• If your website is running Drupal 7, then a backport of the ‘Responsive Image’ module is available under the name ‘Picture’. You can set it up by following the tutorial at this link.
    If you’re running a version older than Drupal 7, I suggest to upgrade immediately as versions older than 7 are no longer actively maintained by the community.

Joomla solutions that work out of the box

For Joomla, the solution available has a different way of approaching this, but I won’t go into the technical details, but the end result is the same – your visitors will receive device appropriate re-scaled versions of the website’s images. It only supports Joomla!2.5 and above, so if you’re using something older I suggest to upgrade to the latest version for full compatibility. You can download the plugin from the Joomla Extensions Directory here. There is a paid version as well which offers more features and support, but the free version is fully usable as is.

For times when it’s quicker to make your own markup than installing other plugins

Let’s say you’re running a custom CMS that I didn’t cover and you have access to insert your own HTML markup, you are short on time and you must implement several responsive images. What do you do? Do you start painstakingly creating different sized images and then writing the markup on your own? Well you could, but that would take you some time. You can use something like which lets you upload an image and then adjust a few parameters to generate the HTML markup for you, for instance you can:

  • Select the minimum and maximum width values that you need for displaying the image;
  • Adjust size step – Only scaled down image versions that reduce the file size by the size you select are included.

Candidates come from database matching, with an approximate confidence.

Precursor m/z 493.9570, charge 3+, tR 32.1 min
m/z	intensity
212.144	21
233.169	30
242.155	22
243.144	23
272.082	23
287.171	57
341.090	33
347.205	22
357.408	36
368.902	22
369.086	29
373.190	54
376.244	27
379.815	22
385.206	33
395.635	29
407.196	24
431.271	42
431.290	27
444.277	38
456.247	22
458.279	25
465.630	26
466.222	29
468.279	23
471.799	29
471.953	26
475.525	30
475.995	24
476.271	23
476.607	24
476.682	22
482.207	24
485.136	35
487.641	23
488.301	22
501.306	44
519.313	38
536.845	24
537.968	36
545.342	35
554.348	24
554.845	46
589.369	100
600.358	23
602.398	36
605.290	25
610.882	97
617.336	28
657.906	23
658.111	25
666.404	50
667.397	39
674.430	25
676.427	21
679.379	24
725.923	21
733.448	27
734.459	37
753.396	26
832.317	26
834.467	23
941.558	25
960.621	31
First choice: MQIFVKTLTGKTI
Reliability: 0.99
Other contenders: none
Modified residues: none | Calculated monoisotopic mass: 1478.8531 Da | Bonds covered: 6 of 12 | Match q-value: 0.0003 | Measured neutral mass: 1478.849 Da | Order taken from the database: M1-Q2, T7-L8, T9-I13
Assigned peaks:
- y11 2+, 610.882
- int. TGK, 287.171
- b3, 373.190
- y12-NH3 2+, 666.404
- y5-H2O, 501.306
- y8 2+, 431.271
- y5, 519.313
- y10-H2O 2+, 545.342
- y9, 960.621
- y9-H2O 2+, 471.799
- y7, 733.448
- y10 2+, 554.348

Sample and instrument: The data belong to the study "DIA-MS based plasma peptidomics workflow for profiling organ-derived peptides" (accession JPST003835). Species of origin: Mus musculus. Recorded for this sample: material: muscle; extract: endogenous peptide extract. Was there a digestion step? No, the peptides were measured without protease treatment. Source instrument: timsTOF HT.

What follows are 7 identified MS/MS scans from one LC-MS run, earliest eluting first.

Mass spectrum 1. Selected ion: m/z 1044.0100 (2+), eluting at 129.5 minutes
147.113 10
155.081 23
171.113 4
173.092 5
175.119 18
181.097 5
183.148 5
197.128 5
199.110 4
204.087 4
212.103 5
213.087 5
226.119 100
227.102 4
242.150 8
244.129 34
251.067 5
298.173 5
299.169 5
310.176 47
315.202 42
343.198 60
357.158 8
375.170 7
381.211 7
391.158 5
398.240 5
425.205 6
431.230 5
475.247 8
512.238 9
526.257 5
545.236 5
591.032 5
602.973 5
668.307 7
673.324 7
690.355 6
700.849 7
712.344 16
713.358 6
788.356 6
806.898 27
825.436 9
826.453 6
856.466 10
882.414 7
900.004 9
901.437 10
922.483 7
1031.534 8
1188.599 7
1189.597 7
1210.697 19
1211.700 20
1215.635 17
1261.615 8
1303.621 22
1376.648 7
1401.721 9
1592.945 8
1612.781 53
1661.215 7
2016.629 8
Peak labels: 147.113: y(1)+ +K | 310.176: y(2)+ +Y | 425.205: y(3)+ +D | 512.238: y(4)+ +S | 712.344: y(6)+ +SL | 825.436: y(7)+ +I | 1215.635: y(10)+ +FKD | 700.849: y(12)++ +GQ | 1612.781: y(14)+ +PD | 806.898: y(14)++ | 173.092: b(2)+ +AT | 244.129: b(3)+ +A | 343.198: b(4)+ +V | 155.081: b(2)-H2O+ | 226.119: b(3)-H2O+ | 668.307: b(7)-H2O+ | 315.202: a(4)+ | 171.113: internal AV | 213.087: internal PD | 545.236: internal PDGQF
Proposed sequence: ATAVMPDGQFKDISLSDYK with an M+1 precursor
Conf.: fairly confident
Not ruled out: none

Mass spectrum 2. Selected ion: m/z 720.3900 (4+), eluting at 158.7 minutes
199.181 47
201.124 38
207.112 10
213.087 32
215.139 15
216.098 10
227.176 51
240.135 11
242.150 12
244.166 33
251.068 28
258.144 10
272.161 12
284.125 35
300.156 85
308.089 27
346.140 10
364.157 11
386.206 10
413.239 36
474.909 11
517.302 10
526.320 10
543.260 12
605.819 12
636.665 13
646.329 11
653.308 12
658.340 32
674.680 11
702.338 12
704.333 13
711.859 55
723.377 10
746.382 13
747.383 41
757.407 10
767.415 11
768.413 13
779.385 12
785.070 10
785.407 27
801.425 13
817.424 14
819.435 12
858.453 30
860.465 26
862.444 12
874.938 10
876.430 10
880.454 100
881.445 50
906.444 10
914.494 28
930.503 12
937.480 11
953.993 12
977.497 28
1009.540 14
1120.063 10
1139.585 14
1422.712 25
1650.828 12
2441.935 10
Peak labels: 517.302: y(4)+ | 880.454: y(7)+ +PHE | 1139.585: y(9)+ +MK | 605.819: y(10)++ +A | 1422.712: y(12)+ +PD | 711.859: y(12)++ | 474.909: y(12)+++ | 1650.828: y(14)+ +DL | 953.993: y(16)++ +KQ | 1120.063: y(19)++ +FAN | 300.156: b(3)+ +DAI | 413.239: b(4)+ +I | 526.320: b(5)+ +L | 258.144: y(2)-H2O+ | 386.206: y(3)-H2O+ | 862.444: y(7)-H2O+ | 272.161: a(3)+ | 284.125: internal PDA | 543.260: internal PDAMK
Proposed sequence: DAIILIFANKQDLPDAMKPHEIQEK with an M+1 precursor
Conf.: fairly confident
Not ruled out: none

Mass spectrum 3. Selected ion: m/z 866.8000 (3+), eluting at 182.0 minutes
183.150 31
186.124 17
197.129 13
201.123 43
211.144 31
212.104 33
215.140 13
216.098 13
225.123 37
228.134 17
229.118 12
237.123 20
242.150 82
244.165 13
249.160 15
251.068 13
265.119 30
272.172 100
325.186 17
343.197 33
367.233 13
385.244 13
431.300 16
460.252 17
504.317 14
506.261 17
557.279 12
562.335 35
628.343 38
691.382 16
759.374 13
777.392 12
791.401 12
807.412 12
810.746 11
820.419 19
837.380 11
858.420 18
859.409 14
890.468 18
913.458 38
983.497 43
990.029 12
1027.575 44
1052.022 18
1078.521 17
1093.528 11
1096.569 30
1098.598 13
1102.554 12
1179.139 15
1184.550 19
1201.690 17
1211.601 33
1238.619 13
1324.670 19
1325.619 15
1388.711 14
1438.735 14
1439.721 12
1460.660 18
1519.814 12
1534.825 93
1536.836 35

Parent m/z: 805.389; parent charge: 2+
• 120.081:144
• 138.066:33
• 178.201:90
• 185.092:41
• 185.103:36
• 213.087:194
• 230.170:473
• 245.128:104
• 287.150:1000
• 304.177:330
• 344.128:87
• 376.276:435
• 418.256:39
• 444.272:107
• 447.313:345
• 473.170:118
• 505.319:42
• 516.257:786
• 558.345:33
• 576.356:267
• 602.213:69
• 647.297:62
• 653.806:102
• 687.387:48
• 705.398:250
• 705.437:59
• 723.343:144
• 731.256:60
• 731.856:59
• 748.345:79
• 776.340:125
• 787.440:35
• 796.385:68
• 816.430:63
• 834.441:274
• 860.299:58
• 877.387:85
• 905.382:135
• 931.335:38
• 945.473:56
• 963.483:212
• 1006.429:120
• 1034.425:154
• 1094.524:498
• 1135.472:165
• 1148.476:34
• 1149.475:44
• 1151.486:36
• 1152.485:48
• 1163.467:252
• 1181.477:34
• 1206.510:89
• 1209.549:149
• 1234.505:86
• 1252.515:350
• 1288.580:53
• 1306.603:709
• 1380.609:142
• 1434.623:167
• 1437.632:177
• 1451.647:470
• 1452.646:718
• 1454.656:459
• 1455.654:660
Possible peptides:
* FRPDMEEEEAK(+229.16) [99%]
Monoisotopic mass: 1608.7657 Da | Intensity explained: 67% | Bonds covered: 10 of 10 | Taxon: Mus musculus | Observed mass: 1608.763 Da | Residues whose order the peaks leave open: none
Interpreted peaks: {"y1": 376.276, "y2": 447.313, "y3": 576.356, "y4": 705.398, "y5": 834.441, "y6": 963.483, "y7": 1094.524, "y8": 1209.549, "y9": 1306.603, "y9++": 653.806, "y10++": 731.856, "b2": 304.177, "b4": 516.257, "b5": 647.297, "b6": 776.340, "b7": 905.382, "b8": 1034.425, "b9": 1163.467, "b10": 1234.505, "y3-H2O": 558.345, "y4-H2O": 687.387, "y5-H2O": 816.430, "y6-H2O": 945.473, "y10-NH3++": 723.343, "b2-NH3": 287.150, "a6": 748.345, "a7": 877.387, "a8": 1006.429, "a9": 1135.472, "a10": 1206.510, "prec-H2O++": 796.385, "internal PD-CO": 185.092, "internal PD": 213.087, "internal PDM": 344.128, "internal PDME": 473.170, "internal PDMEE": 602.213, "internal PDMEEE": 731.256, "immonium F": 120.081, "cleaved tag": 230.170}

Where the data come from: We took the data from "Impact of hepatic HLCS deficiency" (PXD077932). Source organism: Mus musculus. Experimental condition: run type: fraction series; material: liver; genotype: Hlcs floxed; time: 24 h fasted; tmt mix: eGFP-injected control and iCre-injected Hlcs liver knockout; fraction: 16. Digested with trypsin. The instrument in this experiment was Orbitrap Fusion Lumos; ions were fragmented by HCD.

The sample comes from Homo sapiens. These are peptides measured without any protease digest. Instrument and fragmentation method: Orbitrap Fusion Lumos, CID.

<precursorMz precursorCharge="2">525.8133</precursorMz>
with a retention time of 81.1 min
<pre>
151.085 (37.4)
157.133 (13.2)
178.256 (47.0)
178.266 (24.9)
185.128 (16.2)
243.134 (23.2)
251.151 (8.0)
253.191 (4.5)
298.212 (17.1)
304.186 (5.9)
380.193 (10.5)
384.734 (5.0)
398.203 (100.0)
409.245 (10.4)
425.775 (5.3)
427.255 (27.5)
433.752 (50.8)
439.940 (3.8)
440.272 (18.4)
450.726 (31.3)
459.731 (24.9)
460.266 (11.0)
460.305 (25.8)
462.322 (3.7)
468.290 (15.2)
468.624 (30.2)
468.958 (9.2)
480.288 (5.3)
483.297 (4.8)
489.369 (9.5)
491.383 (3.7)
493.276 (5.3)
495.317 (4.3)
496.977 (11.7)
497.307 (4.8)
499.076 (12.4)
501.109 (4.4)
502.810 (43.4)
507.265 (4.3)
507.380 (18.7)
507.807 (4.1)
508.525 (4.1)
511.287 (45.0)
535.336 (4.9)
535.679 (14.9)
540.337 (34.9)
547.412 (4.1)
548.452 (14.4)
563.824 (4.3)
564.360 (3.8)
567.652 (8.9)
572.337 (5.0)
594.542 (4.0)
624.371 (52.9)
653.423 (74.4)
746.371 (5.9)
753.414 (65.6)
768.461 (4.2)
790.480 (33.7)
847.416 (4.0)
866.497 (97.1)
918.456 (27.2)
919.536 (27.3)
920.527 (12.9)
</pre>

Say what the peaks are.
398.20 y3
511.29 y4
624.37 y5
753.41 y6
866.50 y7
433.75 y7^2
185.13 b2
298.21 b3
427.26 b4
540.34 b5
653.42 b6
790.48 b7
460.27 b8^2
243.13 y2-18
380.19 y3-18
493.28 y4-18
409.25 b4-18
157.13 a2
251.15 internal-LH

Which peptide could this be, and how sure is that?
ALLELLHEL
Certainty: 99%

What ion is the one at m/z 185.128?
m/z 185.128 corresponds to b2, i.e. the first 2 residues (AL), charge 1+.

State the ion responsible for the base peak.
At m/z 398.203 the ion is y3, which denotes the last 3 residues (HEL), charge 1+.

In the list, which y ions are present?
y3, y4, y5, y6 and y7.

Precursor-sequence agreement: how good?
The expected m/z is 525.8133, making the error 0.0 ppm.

• Limit the number of images generated.
  • Select if you want double resolution images, appropriate for Retina-type displays.

After you’re done tinkering with the options, it will generate all images at the specified resolutions which you can download individually or all at once. Next to them, you also have the necessary HTML markup which you can add to your page. But beware, browser support is quite limited at the time of this writing. However there is a solution to solve compatibility, and it’s relied on heavily by the responsive image plugin in WordPress – PictureFill.


I hope after reading this you’ve seen the benefits of optimising images for mobile users and how it can help improve the experience for users on mobile networks. As a rule of thumb, remember – the more users wait for your page to load, the less likely it is they will have a good experience. At the end, it comes to one simple thing –

“Is the webpage I’m visiting mindful of my time, mindful of me being on the go?”

Your actions will ultimately determine the answer to this question. So whether you’re using Appticles or not for getting to your mobile users, we all share a common goal: putting webpages on a diet for the good of the mobile web and its users!